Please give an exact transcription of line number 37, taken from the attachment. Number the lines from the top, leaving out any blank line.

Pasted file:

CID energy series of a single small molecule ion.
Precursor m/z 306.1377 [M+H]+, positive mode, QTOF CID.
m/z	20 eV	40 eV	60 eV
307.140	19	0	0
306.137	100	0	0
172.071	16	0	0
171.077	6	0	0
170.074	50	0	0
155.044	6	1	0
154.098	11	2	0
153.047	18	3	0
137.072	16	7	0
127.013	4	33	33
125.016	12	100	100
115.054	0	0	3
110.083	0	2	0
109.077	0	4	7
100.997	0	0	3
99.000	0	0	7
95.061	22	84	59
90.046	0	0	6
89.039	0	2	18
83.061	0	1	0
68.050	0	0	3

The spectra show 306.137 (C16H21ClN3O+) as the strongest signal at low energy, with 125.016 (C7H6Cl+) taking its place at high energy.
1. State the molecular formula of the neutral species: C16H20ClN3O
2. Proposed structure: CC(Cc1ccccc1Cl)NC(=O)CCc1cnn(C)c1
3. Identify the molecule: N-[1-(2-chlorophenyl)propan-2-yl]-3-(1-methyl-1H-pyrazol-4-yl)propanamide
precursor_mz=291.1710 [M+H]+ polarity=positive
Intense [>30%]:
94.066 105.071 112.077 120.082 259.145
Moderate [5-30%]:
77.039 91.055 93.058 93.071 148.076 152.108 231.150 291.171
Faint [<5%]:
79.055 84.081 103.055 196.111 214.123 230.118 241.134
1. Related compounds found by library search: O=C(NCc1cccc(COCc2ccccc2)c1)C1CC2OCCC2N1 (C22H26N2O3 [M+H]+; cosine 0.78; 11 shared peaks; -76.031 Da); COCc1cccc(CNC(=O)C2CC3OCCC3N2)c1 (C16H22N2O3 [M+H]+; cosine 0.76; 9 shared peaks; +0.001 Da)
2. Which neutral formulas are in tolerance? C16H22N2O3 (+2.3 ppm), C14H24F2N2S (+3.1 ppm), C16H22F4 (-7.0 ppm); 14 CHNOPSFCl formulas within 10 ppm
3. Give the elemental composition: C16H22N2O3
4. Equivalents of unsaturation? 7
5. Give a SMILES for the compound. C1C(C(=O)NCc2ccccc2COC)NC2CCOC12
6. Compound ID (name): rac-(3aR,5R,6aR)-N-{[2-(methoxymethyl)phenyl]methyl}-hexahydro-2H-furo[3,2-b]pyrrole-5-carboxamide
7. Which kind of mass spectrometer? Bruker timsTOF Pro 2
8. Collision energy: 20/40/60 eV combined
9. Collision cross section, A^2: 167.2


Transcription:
2. Which neutral formulas are in tolerance? C16H22N2O3 (+2.3 ppm), C14H24F2N2S (+3.1 ppm), C16H22F4 (-7.0 ppm); 14 CHNOPSFCl formulas within 10 ppm